In an interview published Jan. 29, Perlasca can be heard recounting a discussion he had with Becciu about the testimony he had already given to prosecutors — including prosecutors’ questions about Becciu’s payments to Marogna.
“When you reported to Cardinal Becciu the magistrates' questions regarding these transfers to Signora Marogna, what did the cardinal tell you?” Perlasca was asked on the tape.
“The cardinal told me that the 500,000 we gave was more of a ‘contribution,’ because [Marogna’s] request was much higher, it was millions ... it was millions, it was three or four million, something like that,” Perlasca told investigators.
“I said [to Becciu] ‘Look, but how long and for what did we give her this money?’ ‘Eeeeeeh! We can talk about that in four or five years,’ he told me.”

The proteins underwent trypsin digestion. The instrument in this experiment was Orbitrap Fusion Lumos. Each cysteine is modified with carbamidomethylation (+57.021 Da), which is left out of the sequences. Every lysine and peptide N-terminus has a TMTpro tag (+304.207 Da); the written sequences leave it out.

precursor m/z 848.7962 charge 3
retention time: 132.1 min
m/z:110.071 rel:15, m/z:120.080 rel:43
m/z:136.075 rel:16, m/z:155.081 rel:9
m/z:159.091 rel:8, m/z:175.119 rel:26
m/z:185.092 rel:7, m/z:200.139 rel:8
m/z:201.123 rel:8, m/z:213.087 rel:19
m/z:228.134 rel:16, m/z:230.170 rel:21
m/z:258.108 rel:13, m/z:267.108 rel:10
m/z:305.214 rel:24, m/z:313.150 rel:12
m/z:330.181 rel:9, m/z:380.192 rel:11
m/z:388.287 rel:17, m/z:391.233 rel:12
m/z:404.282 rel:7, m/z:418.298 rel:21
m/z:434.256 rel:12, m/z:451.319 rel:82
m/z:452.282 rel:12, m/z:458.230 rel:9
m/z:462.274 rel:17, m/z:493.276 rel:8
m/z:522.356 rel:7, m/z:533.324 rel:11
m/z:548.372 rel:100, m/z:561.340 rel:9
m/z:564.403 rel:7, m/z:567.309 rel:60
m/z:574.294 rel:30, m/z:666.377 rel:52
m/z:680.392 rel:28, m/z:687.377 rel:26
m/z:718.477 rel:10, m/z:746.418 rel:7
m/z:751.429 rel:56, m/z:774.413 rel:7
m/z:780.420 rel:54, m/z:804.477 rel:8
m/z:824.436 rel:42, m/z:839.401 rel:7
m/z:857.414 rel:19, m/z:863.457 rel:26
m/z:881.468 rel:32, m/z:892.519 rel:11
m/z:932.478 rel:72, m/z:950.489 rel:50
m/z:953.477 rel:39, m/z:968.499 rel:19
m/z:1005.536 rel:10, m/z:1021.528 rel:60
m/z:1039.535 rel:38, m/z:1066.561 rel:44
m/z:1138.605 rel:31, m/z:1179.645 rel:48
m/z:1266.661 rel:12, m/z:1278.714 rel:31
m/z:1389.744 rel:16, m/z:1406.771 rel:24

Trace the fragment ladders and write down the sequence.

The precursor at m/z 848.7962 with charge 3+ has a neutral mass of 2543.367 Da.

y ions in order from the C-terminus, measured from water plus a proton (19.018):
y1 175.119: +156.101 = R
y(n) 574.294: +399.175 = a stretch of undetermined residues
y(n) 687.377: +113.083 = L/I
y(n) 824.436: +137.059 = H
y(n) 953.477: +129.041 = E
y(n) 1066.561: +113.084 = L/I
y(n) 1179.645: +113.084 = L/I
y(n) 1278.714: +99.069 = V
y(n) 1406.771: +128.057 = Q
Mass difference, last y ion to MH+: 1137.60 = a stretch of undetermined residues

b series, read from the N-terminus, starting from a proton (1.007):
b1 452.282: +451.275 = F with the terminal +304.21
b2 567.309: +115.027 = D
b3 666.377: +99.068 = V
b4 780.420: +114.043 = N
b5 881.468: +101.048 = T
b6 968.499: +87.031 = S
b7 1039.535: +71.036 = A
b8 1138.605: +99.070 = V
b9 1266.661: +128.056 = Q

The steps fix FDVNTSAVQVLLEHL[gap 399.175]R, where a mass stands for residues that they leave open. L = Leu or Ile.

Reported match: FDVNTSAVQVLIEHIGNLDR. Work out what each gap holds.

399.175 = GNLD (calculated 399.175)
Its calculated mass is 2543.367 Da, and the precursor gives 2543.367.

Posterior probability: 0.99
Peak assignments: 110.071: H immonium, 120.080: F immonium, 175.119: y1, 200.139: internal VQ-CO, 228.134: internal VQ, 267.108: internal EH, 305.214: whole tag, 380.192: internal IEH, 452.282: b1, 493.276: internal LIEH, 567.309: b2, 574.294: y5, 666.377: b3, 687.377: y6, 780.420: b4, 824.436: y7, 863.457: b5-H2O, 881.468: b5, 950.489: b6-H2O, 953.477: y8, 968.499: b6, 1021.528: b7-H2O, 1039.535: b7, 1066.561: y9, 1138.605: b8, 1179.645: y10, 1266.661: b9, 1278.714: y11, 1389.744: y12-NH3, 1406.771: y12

Among other crimes, Becciu has been charged with attempting to compel Perlasca to commit perjury by recanting testimony regarding the cardinal’s financial affairs, especially concerning the suspect payments to Marogna.
Perlasca was asked by prosecutors whether, during the meeting with Becciu at a fashionable Roman restaurant, either he or the cardinal had expressed concern that they might be being recorded by Vatican investigators. “Ah, ah! Yes, yes!” Perlasca responded.
“Nothing was done, mind you,” the Vatican investigator can be heard telling Perlasca. “That is, we do not go to do any kind of activity in Italy.”
The Vatican trial is set to resume on February 18.
Editor’s Note: This article as originally published stated that the Vatican trial is set to resume on February 28. The Pillar regrets the typo.